On August 21st a total solar eclipse will stretch across the country. It will be visible in a band spanning from Oregon to South Carolina. You will be able to see the total solar eclipse in northeast corner of Georgia. Around the Atlanta area it will appear as a partial eclipse. A solar eclipse can be a breathtaking phenomenon, but certain precautions should be taken to keep your eyes safe. Here is everything you need to know about the eclipse and how to enjoy it without damaging your eyes.

What is a Total Solar Eclipse?

A total solar eclipse occurs when the moon blocks the sun in its entirety. This total solar eclipse will be visible across 14 states in the continental U.S.

When will it cross Georgia?

The shadow of the moon will first appear in Georgia at 2:34 pm EDT and will leave the state at 2:40 pm EDT. In other words, this once in a lifetime sight will not linger. The moon’s shadow will be moving at approximately 1,800 miles per hour.

Safety guidelines

Most of us were told from an early age not to stare directly at the sun and that advise holds true during a solar eclipse. Watching a solar eclipse with your naked eyes can cause permanent damage to your retinas. Sunglasses, no matter how dark, will not protect your eyes from this damage. Instead you will need a special-purpose solar filter, such as eclipse glasses.

Eclipse glasses generally look like 3D glasses. They have black lenses and are specifically designed for looking at the sun. Everything else will appear totally black.

You should proceed with caution when purchasing solar eclipse glasses. Not all companies that claim to be selling these glasses can be trusted. The American Astronomical Society, a partner of NASA, has only vouched for the eclipse glasses produced by the following five companies:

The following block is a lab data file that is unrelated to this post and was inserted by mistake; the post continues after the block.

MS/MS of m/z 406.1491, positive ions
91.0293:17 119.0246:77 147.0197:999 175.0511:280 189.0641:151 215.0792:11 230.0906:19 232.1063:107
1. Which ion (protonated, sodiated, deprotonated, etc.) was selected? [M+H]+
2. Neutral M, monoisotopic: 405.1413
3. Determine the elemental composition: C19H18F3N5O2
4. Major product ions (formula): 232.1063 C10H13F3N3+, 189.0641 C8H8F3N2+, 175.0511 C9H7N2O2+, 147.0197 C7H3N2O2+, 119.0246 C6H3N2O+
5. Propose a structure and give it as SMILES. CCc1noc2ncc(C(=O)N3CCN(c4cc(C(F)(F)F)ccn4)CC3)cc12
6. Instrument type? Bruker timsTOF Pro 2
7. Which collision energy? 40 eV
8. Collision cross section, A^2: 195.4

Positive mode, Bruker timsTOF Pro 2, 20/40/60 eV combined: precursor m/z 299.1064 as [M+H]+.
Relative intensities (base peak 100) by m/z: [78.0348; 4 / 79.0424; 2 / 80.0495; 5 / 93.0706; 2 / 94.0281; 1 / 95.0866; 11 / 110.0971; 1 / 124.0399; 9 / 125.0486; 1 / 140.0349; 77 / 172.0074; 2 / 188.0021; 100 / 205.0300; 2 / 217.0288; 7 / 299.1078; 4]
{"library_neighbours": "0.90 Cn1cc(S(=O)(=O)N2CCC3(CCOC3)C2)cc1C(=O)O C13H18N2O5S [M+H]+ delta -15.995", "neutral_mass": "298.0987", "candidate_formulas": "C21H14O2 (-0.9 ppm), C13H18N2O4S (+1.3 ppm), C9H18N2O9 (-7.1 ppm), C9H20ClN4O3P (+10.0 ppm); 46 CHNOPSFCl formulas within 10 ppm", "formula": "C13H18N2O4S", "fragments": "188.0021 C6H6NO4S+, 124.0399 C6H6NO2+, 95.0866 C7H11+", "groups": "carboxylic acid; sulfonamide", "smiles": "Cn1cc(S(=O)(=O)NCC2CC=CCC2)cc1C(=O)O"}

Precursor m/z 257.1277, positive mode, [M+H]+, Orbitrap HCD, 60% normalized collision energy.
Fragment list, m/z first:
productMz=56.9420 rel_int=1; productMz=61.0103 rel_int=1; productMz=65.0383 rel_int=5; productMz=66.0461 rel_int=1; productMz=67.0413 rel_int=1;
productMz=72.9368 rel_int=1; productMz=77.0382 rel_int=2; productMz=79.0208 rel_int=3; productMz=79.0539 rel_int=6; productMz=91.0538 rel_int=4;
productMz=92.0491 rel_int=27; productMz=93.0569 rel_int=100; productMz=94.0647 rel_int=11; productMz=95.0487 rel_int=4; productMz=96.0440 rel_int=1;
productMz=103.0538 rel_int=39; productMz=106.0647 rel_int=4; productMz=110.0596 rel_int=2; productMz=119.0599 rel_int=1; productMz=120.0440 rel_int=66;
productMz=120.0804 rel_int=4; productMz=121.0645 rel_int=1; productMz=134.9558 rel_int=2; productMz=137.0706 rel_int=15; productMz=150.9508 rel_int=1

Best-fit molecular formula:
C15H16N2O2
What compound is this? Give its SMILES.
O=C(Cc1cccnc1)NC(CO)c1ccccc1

• American Paper Optics
  • Rainbow Symphony
  • TSE 17
  • Thousand Oaks Optical
  • Baader Planetarium

Furthermore, you should make sure your glasses meet the following criteria given by NASA

  • Designated ISO 12312-2 international standard
  • Manufacturer’s name and address printed somewhere on the product
  • Do not use glasses that are older than three years or that have scratched or wrinkled lenses

There are some low-cost alternatives for viewing the eclipse that may be especially appealing to parents who want to do a science project with their children. One such alternative is the pin-hole viewer. This method simply requires a piece of paper, a pen, and a relatively smooth area of ground. The sun’s light will project through the hole in the paper as the moon passes across. Alternatively, you can turn an empty cereal box into an eclipse projector with just a piece of paper, tape, aluminum foil and a pen.

Additional Tips

  • Do not look at the sun through your camera, telescope or any other optical devices while using your eclipse glasses, as the concentrated solar rays will damage the filter and enter your eyes, causing severe injury.
  • You may be able to get pictures of the actual eclipse if you have a solar lens filter for your SRL camera.
  • If a smartphone is your camera of choice, of if you do not have a solar lens filter, you should consider photographing the crescent shaped patches of light that will appear on the ground under the shade of a tree.

No matter what method you use to observe this celestial phenomenon, stay safe, be good to your eyes and enjoy!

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